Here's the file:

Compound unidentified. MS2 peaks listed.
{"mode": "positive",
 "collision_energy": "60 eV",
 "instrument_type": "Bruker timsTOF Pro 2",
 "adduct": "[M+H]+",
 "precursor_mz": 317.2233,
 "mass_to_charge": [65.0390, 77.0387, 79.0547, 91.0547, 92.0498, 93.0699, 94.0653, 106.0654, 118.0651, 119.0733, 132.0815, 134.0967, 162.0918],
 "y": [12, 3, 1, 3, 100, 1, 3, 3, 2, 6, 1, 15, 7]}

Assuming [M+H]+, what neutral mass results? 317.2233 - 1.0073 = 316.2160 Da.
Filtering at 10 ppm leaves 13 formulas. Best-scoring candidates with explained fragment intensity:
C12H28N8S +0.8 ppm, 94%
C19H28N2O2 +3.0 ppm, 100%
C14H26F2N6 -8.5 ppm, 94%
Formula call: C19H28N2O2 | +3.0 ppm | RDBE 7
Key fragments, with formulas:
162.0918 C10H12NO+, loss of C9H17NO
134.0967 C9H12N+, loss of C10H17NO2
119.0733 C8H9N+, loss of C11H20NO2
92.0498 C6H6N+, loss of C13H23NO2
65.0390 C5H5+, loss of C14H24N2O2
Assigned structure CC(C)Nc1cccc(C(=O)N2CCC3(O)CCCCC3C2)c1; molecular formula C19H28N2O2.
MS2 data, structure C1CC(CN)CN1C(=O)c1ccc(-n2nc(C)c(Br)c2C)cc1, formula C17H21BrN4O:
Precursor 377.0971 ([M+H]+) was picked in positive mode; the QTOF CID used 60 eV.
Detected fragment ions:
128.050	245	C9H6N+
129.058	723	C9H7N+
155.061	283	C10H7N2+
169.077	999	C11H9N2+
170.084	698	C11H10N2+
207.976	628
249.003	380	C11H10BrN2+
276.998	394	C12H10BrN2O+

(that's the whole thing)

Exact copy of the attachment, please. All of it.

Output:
Compound unidentified. MS2 peaks listed.
{"mode": "positive",
 "collision_energy": "60 eV",
 "instrument_type": "Bruker timsTOF Pro 2",
 "adduct": "[M+H]+",
 "precursor_mz": 317.2233,
 "mass_to_charge": [65.0390, 77.0387, 79.0547, 91.0547, 92.0498, 93.0699, 94.0653, 106.0654, 118.0651, 119.0733, 132.0815, 134.0967, 162.0918],
 "y": [12, 3, 1, 3, 100, 1, 3, 3, 2, 6, 1, 15, 7]}

Assuming [M+H]+, what neutral mass results? 317.2233 - 1.0073 = 316.2160 Da.
Filtering at 10 ppm leaves 13 formulas. Best-scoring candidates with explained fragment intensity:
C12H28N8S +0.8 ppm, 94%
C19H28N2O2 +3.0 ppm, 100%
C14H26F2N6 -8.5 ppm, 94%
Formula call: C19H28N2O2 | +3.0 ppm | RDBE 7
Key fragments, with formulas:
162.0918 C10H12NO+, loss of C9H17NO
134.0967 C9H12N+, loss of C10H17NO2
119.0733 C8H9N+, loss of C11H20NO2
92.0498 C6H6N+, loss of C13H23NO2
65.0390 C5H5+, loss of C14H24N2O2
Assigned structure CC(C)Nc1cccc(C(=O)N2CCC3(O)CCCCC3C2)c1; molecular formula C19H28N2O2.
MS2 data, structure C1CC(CN)CN1C(=O)c1ccc(-n2nc(C)c(Br)c2C)cc1, formula C17H21BrN4O:
Precursor 377.0971 ([M+H]+) was picked in positive mode; the QTOF CID used 60 eV.
Detected fragment ions:
128.050	245	C9H6N+
129.058	723	C9H7N+
155.061	283	C10H7N2+
169.077	999	C11H9N2+
170.084	698	C11H10N2+
207.976	628
249.003	380	C11H10BrN2+
276.998	394	C12H10BrN2O+